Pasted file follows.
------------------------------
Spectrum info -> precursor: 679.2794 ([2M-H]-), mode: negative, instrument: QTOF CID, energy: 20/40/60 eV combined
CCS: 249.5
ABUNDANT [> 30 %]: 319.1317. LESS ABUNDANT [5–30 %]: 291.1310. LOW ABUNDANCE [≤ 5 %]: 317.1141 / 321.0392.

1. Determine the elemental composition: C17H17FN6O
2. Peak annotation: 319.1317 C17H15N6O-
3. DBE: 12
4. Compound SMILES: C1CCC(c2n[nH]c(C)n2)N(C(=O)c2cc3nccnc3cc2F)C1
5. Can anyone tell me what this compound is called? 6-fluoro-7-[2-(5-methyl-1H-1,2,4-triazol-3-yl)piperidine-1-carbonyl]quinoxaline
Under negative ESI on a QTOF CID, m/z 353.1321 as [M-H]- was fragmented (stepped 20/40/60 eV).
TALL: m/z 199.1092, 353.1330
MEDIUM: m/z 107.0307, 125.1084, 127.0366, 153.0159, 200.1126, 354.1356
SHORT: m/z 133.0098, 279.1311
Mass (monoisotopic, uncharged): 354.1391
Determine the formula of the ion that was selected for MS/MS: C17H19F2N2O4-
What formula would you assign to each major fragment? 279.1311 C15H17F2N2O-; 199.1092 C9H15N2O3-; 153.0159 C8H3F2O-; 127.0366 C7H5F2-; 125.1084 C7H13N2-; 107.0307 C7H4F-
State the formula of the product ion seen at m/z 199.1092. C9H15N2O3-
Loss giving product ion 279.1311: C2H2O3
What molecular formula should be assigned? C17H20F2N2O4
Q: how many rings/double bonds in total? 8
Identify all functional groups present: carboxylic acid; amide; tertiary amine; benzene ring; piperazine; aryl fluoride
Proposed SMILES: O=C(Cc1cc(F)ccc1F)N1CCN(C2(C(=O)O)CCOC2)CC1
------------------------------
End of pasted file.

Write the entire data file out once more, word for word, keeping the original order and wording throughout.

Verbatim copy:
Spectrum info -> precursor: 679.2794 ([2M-H]-), mode: negative, instrument: QTOF CID, energy: 20/40/60 eV combined
CCS: 249.5
ABUNDANT [> 30 %]: 319.1317. LESS ABUNDANT [5–30 %]: 291.1310. LOW ABUNDANCE [≤ 5 %]: 317.1141 / 321.0392.

1. Determine the elemental composition: C17H17FN6O
2. Peak annotation: 319.1317 C17H15N6O-
3. DBE: 12
4. Compound SMILES: C1CCC(c2n[nH]c(C)n2)N(C(=O)c2cc3nccnc3cc2F)C1
5. Can anyone tell me what this compound is called? 6-fluoro-7-[2-(5-methyl-1H-1,2,4-triazol-3-yl)piperidine-1-carbonyl]quinoxaline
Under negative ESI on a QTOF CID, m/z 353.1321 as [M-H]- was fragmented (stepped 20/40/60 eV).
TALL: m/z 199.1092, 353.1330
MEDIUM: m/z 107.0307, 125.1084, 127.0366, 153.0159, 200.1126, 354.1356
SHORT: m/z 133.0098, 279.1311
Mass (monoisotopic, uncharged): 354.1391
Determine the formula of the ion that was selected for MS/MS: C17H19F2N2O4-
What formula would you assign to each major fragment? 279.1311 C15H17F2N2O-; 199.1092 C9H15N2O3-; 153.0159 C8H3F2O-; 127.0366 C7H5F2-; 125.1084 C7H13N2-; 107.0307 C7H4F-
State the formula of the product ion seen at m/z 199.1092. C9H15N2O3-
Loss giving product ion 279.1311: C2H2O3
What molecular formula should be assigned? C17H20F2N2O4
Q: how many rings/double bonds in total? 8
Identify all functional groups present: carboxylic acid; amide; tertiary amine; benzene ring; piperazine; aryl fluoride
Proposed SMILES: O=C(Cc1cc(F)ccc1F)N1CCN(C2(C(=O)O)CCOC2)CC1